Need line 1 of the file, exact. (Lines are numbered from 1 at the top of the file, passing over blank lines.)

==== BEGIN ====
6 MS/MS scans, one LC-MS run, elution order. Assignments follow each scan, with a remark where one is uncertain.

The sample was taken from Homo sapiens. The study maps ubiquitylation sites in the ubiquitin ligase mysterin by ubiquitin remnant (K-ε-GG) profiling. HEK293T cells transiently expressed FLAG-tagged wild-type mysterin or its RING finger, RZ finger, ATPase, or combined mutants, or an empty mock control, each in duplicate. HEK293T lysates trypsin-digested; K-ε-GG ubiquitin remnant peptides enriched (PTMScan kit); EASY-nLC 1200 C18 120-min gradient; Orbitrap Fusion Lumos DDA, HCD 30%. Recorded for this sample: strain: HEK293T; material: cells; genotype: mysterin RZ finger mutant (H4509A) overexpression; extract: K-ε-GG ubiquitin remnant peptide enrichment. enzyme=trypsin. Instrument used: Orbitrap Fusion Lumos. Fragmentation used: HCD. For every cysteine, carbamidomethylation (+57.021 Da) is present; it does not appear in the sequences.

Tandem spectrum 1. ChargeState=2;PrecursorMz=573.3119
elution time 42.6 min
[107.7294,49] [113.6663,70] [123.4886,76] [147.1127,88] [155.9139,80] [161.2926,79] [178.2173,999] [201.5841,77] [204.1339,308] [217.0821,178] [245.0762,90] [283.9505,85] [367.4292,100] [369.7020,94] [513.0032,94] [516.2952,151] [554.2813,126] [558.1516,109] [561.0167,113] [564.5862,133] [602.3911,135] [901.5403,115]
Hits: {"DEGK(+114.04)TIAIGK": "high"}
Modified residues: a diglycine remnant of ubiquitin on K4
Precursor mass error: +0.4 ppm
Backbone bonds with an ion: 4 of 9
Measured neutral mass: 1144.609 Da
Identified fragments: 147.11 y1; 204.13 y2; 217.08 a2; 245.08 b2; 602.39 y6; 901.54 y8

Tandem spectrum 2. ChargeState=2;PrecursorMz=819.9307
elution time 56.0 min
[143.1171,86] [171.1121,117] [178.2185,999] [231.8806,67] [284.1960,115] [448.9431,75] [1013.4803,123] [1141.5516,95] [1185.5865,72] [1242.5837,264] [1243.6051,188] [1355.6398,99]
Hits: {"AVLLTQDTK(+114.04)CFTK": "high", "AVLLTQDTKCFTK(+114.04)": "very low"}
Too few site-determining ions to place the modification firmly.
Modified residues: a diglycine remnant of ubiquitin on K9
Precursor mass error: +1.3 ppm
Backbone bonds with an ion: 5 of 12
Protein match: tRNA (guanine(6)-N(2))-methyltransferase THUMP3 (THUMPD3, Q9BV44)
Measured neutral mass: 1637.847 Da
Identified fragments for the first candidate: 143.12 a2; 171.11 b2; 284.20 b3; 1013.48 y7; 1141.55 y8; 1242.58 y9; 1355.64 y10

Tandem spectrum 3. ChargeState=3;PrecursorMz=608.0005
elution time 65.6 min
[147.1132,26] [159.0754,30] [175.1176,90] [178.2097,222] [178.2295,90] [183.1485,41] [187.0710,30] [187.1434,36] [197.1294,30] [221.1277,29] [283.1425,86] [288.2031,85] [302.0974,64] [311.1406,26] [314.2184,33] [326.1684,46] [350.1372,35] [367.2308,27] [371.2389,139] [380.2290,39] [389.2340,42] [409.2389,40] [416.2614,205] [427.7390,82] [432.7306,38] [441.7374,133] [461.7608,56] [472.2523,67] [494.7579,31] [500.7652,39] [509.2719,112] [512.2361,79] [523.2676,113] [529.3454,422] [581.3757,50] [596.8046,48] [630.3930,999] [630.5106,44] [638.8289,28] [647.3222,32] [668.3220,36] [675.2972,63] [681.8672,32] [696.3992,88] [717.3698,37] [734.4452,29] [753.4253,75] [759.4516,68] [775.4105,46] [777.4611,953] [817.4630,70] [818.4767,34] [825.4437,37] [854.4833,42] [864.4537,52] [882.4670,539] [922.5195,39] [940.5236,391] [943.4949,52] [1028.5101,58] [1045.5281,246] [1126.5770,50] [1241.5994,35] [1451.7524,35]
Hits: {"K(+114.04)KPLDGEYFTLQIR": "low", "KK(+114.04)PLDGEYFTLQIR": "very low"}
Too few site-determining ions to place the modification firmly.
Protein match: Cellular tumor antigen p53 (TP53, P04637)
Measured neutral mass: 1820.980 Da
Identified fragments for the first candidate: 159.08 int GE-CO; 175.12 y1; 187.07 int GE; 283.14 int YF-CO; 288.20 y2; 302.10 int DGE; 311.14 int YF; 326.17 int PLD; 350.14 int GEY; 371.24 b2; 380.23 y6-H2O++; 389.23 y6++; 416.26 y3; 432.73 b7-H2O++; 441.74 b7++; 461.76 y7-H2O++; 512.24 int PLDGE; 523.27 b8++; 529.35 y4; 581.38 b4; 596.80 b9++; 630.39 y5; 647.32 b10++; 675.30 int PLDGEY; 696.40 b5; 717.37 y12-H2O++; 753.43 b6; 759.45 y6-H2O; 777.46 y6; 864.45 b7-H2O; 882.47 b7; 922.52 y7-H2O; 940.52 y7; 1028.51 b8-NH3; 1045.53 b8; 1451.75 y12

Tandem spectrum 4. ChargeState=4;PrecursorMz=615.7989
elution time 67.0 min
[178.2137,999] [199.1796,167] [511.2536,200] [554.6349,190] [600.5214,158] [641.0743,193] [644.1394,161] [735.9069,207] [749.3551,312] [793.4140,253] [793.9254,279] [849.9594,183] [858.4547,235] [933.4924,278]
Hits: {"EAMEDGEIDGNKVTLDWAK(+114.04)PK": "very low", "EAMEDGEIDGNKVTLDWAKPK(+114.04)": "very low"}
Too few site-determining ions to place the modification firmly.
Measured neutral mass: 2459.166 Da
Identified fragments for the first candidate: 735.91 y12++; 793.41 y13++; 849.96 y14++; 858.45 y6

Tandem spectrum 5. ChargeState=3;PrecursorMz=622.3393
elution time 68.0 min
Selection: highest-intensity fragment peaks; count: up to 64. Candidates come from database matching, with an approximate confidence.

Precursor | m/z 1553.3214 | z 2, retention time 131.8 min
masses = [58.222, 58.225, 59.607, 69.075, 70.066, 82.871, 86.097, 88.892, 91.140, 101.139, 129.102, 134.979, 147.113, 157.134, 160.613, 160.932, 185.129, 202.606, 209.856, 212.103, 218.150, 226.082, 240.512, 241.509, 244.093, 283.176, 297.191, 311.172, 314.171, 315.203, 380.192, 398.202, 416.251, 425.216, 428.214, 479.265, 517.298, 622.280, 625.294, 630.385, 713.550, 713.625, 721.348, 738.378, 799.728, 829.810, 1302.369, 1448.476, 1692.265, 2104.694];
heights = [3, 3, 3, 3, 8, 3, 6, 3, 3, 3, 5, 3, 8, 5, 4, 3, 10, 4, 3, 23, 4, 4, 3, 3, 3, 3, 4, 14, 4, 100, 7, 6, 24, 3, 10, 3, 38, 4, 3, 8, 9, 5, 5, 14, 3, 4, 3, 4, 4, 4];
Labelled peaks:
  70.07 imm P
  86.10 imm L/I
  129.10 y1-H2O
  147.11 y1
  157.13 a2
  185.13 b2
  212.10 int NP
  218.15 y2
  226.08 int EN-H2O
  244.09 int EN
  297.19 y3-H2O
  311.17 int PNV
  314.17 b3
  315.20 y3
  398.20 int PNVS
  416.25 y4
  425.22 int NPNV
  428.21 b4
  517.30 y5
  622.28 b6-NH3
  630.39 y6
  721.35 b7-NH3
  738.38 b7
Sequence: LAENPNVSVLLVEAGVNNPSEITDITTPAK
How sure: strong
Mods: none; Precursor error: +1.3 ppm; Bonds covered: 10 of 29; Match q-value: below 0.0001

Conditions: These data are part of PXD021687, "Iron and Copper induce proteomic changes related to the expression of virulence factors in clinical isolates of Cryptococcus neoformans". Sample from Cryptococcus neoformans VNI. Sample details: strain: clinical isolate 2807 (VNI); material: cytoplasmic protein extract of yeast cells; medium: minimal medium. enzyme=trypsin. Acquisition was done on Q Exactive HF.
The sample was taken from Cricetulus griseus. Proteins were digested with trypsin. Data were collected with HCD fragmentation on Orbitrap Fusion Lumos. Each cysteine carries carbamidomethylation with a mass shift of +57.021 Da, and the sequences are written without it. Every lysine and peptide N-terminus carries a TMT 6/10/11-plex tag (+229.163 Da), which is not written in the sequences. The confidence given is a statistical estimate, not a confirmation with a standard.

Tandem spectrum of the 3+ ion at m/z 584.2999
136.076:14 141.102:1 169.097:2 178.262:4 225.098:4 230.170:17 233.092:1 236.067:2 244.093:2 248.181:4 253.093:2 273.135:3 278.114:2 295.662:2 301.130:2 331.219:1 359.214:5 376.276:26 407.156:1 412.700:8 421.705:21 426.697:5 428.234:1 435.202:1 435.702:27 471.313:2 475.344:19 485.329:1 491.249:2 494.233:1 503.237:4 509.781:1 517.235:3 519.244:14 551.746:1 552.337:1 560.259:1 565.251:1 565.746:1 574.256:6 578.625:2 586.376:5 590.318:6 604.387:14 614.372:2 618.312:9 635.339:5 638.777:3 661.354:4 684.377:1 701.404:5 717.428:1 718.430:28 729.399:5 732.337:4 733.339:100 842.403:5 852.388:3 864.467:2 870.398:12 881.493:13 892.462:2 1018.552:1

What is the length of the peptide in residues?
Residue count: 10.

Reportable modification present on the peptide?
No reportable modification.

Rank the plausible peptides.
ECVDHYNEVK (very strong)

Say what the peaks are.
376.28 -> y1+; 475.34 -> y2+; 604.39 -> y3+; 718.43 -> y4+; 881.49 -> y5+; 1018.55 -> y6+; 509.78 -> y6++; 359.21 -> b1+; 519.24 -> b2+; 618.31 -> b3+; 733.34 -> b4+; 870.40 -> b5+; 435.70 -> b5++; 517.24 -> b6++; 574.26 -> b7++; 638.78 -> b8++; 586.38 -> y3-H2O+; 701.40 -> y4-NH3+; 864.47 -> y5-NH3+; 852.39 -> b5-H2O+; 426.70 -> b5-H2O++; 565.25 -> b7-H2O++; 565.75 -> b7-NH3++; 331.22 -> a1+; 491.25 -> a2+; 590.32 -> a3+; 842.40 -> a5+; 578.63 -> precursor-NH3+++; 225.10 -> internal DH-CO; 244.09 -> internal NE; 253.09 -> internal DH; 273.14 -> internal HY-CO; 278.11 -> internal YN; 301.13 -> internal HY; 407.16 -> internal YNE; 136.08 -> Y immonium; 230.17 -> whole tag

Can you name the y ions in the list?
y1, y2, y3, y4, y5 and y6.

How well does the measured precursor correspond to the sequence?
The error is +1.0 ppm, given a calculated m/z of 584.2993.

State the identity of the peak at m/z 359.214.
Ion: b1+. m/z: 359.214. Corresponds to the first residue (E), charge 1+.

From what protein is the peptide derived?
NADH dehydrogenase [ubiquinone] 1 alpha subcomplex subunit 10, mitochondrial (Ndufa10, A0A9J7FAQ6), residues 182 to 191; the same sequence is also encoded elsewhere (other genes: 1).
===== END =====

6 MS/MS scans, one LC-MS run, elution order. Assignments follow each scan, with a remark where one is uncertain.